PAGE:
An example of why addressing customer complaints in the age of social media is vital to your business.
In today’s social media driven world, customer service is key to positive word-of-mouth, no matter the size of your chain or the scope of the complaint. If you doubt the seriousness of addressing customer complaints in a timely and serious manner, look no further than the ballooning battle cry of parents around the cleanliness and safety of McDonald’s playground equipment that has the company battling a hailstorm of negative publicity.
Yes, even a QSR giant like McDonald’s is not immune to missteps in today’s consumer-driven and social media savvy environment where customers around the world can ban together in a matter of minutes, all with the help of the Internet. The chain is proof that regardless of your clout as a business, how you handle customer complaints will determine whether the situation will be calmly resolved or potentially blowup in your face.
What’s now a social media nightmare for McDonald’s, began as a single, manageable customer complaint. Chandler, Ariz. resident Dr. Erin Carr-Jordan, a mother of four, a professor at Arizona State University and a McDonald’s customer, was dismayed to discover filthy playground equipment at a local McDonald’s back in April 2011. She alerted a manager, and returned four weeks later to find nothing had been cleaned. This time she took a video, which shows blood, Bandaids and feces as well as broken equipment. She also gathered swabs from the equipment and had lab tests done that allegedly show dangerous bacteria, including antibiotic-resistant Staph or MRSA, known to cause potentially life-threatening infections.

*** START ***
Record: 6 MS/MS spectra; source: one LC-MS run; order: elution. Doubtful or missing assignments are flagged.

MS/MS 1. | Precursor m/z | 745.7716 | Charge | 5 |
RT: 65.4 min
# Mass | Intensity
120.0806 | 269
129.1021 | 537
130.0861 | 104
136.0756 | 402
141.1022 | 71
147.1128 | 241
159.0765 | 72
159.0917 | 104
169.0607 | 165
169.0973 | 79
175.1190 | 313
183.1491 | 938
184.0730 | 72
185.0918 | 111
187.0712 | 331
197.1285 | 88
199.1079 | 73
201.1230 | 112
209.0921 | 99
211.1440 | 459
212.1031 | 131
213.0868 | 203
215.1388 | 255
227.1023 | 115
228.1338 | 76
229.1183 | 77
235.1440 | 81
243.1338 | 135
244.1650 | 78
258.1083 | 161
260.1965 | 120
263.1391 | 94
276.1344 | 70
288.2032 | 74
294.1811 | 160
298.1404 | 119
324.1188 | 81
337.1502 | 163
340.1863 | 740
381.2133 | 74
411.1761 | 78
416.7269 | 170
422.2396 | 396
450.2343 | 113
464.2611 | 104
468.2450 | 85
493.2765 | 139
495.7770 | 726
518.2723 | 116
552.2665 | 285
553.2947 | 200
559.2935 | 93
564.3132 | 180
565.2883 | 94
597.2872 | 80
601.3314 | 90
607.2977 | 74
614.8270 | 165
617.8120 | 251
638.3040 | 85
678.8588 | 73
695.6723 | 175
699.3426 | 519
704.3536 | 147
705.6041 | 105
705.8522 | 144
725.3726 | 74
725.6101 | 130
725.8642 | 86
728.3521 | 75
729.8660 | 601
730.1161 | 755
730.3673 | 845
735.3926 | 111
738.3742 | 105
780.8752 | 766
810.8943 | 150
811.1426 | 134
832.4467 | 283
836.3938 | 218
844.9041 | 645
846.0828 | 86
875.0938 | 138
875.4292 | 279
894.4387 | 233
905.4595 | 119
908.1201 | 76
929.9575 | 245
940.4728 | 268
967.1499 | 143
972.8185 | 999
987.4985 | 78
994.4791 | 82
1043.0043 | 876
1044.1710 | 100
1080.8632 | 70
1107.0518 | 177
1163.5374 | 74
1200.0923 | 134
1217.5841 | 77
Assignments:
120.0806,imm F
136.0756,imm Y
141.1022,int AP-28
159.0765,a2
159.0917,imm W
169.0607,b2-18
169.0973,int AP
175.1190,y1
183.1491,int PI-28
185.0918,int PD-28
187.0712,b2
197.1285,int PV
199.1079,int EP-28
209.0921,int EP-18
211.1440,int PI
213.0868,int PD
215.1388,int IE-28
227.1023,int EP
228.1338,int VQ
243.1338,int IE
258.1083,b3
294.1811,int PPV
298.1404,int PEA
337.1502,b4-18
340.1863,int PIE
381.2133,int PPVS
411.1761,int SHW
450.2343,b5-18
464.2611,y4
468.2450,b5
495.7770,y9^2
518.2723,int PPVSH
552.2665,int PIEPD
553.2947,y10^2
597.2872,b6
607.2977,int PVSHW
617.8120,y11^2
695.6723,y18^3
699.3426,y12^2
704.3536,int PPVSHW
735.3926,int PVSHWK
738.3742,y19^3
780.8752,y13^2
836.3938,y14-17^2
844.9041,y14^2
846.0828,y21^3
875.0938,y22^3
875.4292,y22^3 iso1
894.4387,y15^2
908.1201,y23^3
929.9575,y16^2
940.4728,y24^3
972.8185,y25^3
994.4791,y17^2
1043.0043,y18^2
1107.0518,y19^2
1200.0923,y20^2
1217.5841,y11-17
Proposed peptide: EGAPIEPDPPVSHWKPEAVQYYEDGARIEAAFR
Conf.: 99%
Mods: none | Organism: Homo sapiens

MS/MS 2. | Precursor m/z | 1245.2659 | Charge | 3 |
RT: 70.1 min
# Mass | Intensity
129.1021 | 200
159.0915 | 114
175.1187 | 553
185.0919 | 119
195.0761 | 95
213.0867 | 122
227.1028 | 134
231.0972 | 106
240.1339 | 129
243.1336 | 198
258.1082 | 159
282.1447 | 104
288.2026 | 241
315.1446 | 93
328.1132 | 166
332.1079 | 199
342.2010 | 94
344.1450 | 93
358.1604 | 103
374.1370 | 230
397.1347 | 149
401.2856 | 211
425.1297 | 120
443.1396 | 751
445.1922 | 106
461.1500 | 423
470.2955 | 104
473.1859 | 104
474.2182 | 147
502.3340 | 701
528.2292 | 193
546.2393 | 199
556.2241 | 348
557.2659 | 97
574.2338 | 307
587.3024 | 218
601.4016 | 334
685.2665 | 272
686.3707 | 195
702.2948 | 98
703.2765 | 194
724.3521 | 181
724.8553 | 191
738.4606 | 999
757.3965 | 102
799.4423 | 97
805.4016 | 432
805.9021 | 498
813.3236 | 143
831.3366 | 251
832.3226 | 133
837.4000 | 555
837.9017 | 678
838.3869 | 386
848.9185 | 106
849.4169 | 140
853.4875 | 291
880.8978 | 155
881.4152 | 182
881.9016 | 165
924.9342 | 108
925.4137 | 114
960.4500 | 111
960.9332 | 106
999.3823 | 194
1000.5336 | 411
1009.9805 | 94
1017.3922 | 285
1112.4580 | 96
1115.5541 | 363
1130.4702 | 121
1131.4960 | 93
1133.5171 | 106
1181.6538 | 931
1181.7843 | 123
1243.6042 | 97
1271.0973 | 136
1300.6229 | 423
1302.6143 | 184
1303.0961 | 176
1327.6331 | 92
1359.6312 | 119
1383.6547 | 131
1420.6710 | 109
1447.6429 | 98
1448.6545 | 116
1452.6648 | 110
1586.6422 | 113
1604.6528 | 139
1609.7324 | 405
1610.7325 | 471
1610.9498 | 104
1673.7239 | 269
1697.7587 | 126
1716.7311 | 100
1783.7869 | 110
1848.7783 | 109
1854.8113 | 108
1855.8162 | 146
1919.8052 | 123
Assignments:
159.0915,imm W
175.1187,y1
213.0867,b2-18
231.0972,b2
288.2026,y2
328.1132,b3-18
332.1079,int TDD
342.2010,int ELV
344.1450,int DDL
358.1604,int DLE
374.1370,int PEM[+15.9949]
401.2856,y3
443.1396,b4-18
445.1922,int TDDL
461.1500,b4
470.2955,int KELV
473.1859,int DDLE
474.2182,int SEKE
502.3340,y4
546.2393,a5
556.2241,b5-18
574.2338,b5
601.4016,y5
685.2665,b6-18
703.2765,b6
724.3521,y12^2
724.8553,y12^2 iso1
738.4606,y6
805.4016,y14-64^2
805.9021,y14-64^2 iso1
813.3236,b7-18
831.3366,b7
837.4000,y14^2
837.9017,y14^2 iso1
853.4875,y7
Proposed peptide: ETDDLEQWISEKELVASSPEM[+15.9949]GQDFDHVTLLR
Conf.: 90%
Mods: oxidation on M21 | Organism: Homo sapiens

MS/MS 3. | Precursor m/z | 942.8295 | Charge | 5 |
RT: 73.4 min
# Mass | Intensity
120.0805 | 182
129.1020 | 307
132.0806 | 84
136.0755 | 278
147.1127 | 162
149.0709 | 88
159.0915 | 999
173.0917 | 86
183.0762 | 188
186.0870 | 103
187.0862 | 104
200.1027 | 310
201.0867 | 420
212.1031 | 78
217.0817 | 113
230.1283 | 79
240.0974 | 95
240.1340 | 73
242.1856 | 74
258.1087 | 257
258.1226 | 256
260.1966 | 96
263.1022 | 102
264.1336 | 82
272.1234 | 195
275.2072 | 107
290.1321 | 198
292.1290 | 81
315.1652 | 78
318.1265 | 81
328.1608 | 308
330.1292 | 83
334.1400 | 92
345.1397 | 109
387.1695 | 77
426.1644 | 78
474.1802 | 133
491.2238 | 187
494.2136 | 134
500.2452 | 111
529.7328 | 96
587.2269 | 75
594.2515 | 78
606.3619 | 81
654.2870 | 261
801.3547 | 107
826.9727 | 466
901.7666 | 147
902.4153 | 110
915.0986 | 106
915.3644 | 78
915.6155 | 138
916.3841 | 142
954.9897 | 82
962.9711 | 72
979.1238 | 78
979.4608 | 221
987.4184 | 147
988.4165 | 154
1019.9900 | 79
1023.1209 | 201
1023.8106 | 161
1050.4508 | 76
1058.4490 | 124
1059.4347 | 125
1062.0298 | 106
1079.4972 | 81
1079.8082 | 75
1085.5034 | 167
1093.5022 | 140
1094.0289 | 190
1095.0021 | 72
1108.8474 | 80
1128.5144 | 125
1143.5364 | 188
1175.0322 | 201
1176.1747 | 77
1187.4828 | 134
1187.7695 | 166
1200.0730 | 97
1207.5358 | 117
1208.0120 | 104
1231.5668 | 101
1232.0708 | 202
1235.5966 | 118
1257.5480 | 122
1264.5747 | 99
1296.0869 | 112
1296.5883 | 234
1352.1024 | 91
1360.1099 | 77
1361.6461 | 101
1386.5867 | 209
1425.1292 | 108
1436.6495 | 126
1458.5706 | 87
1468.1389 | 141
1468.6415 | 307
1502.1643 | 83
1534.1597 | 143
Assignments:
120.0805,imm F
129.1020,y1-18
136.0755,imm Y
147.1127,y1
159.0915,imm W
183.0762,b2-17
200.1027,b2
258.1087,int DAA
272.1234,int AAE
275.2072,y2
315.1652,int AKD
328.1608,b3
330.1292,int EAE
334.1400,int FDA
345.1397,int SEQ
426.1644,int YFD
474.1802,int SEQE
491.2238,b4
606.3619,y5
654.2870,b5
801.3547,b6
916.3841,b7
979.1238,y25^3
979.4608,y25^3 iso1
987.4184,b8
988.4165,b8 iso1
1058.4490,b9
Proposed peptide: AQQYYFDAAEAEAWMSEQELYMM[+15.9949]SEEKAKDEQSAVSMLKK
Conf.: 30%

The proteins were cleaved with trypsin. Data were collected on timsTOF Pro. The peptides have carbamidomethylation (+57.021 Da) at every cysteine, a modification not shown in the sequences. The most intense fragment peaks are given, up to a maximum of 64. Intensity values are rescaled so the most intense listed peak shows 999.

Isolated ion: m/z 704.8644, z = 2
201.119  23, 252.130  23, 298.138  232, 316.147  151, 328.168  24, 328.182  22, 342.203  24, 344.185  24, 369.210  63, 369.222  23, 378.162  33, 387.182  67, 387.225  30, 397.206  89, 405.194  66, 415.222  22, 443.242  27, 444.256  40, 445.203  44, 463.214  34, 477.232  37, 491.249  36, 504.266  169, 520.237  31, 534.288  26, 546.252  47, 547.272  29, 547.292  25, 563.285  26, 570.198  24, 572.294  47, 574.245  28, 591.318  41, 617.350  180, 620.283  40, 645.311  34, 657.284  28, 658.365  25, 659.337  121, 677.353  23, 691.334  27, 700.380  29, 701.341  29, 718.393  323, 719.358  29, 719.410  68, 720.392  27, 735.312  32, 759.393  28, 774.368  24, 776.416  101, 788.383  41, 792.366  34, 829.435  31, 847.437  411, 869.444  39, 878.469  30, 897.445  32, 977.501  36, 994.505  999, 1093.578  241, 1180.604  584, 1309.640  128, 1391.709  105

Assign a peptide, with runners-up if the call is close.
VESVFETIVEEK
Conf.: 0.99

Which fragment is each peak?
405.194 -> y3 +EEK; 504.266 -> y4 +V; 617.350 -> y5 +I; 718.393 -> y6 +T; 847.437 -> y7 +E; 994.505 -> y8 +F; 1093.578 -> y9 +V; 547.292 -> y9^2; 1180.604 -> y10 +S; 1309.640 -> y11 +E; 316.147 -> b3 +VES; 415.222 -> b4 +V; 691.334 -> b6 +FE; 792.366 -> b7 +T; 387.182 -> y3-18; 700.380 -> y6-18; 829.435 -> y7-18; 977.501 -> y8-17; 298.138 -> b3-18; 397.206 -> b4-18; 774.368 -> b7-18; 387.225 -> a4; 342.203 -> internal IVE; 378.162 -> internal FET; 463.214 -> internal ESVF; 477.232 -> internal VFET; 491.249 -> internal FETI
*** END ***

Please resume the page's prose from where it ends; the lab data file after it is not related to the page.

She put the video on YouTube alerting parents to the issue and urging them to wipe their children’s hands with hand sanitizer before eating at the establishment. She said she left her name and number for managers with a note on the test results.
When she went on vacation with her family a short time later, she discovered more playgrounds that were unsanitary, and she began to do more research, lab tests and video posts. Her story made it onto the evening news and onto the front page of newspapers.
But it wasn’t until this Monday, Oct. 24, when Carr-Jordan received a letter from a local McDonald’s franchisee’s attorney stating that she is no longer allowed in any of his McDonald’s restaurants that have playgrounds, that McDonald’s problems really started.
Carr-Jordan is now banned from a total of eight sites in Gilbert, Chandler and Phoenix, Ariz. “Rather than have someone come into the playgrounds and do the right thing and make them clean and safe, they told me not to come in anymore,” Carr-Jordan told national news stations.
A McDonald’s spokesperson explained the legal action prohibiting Carr-Jordan from entering the restaurants to news stations: “…..recent actions by Dr. Carr-Jordan have become disruptive to the employees and customers within our franchisee’s restaurants.” McDonald’s also stated it was committed to addressing Carr-Jordan’s concerns and reviewing her findings. Maybe 10 years ago, such tactics would have been enough. But in 2011, in an age of iPhones and social media, McDonald’s response has only inspired an outpouring of customers to rally behind Carr-Jordan’s cause.